Julie Helen: The painful process of applying for a mortgage

In her weekly column Julie Helen talks about the stress and pressures of applying for a mortgage
Julie Helen: The painful process of applying for a mortgage

Julie Helen has secured a mortgage, but the process she said is flawed. Picture: Stock

MOST days when I sit of the desk, I feel a sense of relief that I do not need to make a call to a bank!

Throughout 2022, David and I were trying to secure a mortgage to build our own home. Actually, truth be known, we started the process in 2021.

I can put my hand on my heart and say it took us over 12 months to go through the whole process. One of us is a PAYE worker in the main and the other is self-employed, so we weren’t the most straightforward case in the world. Having said that, I really feel that every obstacle and barrier possibly conceivable was put in front of us by the banking institution.

Absolutely no part of the process was in any way user-friendly.

In theory, we should have been able to upload all of our documents to an online system and see all the progress right before our eyes. That never worked for us, not once. We could never log-in and every time we needed help we got a different person who basically gave a lecture on the merits of the online system that never worked.

Eventually, the staff member in question would agree to receiving information by email and we would be drip fed information about what was missing in our case.

There was no single individual responsible or at fault for the difficulties we had. The system of applying for a mortgage feels flawed to me. All we wanted to do was have a clear picture of what was going on and that was really hard to get.

It was obvious that each person we spoke to had to tick certain boxes, but never looked beyond it to the next step or the overall impact for us. Then that staff member would move on or be on holidays and we would be bounced to somebody new.

I deal with computers and with people every day and I would consider myself a pretty decent communicator, but in this process I seemed to falter at every hurdle.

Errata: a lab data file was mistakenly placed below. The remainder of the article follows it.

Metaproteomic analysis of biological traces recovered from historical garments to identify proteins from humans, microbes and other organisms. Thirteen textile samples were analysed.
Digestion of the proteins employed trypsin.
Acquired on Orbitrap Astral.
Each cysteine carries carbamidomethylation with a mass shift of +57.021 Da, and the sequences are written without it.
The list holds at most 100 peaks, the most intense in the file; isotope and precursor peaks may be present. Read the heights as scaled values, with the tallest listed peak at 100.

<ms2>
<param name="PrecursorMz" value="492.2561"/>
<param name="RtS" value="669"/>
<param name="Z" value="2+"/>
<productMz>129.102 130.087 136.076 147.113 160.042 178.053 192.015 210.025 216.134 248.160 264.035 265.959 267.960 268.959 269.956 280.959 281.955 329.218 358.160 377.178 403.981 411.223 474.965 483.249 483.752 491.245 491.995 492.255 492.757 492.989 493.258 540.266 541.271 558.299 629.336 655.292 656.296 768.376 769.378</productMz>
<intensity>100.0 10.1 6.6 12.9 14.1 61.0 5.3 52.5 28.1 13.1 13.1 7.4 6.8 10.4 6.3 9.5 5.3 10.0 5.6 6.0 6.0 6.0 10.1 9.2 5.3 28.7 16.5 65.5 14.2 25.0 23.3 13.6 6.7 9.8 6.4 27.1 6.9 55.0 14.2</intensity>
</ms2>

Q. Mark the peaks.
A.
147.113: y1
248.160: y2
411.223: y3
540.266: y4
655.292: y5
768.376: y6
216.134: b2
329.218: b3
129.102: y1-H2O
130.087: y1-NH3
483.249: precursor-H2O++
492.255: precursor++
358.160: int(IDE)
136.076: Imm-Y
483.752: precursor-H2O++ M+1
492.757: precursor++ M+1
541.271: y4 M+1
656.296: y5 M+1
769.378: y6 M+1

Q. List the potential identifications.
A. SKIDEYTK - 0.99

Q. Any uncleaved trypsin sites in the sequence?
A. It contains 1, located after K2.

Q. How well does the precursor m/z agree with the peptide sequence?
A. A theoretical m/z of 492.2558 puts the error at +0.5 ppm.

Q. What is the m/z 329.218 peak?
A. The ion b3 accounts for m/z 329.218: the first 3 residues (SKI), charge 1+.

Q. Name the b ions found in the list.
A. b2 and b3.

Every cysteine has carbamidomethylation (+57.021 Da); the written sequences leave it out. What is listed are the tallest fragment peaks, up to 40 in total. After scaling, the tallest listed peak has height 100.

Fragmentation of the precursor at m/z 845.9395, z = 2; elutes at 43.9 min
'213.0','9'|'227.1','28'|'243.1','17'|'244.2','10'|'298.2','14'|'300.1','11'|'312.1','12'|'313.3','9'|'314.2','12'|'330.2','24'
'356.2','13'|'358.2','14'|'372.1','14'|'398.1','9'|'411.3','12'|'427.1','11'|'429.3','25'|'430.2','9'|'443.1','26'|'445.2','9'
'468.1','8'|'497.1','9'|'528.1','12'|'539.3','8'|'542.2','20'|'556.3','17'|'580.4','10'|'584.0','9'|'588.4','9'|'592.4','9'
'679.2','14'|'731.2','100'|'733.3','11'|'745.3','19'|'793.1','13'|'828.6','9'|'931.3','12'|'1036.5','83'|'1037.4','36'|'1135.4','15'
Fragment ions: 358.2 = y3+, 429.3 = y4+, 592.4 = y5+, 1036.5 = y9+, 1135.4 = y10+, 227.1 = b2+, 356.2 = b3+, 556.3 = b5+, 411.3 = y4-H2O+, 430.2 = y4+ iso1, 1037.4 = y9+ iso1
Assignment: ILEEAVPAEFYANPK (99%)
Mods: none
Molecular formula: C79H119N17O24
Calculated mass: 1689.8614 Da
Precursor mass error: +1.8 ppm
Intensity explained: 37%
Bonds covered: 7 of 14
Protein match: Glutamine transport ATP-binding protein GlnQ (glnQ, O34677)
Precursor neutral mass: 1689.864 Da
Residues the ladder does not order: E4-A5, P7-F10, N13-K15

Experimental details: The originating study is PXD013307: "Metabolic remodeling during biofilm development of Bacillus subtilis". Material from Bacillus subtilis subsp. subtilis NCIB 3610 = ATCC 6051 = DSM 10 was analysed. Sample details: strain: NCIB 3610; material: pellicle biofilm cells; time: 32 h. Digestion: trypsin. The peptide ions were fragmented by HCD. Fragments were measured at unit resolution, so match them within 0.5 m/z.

I was trying to do as much of the leg work as I could for David because he works really long days and I could be a bit more flexible. At one stage, I actually had to hand over all contact with the bank to him because I really felt he was beginning to think I couldn’t manage the communication and that the errors and delays were lying with me, rather than with the bank, because they kept sending me spinning in circles.

So, one day, after a meaningless argument about it, I asked him to take over for one month to see if he could progress things more quickly. He had the same difficulties and after the month of chasing asked me to jump in with him again.

In the end, we were both chasing and phoning and stressed off our heads.

Luckily, just before Christmas the funds came through to our solicitor and I genuinely cannot remember a time when I felt more relieved. January feels brighter without having to chase documents, follow up on calls, or decisions or quizzing and questioning as to what we had to do next.

I know we weren’t alone, many friends went through a similarly painful process and I really don’t understand why it has to be so hard. I am very grateful for our mortgage and for anyone out there who is in the middle of the never-ending gloom, stick with it, keep records of every email you send, and you will get there.

More in this section

Sponsored Content

Echo 130Echo 130
EL_music

Podcast: 1000 Cork songs 
Singer/songwriter Jimmy Crowley talks to John Dolan

Listen Here

Add Echolive.ie to your home screen - easy access to Cork news, views, sport and more